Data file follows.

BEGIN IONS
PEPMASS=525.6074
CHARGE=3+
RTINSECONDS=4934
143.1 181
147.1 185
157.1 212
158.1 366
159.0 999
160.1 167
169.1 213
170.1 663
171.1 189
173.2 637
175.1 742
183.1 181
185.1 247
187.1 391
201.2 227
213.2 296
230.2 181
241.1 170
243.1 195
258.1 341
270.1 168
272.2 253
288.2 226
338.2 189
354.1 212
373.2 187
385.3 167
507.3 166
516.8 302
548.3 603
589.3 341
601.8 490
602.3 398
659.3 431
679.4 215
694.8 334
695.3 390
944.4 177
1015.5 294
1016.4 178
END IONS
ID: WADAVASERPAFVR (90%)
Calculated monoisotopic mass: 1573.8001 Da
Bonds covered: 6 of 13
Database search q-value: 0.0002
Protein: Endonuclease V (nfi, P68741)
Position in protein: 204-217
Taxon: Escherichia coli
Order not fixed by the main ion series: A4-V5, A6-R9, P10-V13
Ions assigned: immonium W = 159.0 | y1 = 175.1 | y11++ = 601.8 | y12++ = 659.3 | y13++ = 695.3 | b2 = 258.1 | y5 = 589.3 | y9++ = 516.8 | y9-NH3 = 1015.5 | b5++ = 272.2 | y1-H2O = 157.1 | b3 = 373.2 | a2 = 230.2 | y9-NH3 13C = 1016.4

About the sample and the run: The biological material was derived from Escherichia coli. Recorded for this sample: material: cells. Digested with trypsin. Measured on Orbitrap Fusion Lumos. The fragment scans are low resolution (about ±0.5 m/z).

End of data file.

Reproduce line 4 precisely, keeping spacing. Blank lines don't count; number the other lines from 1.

RTINSECONDS=4934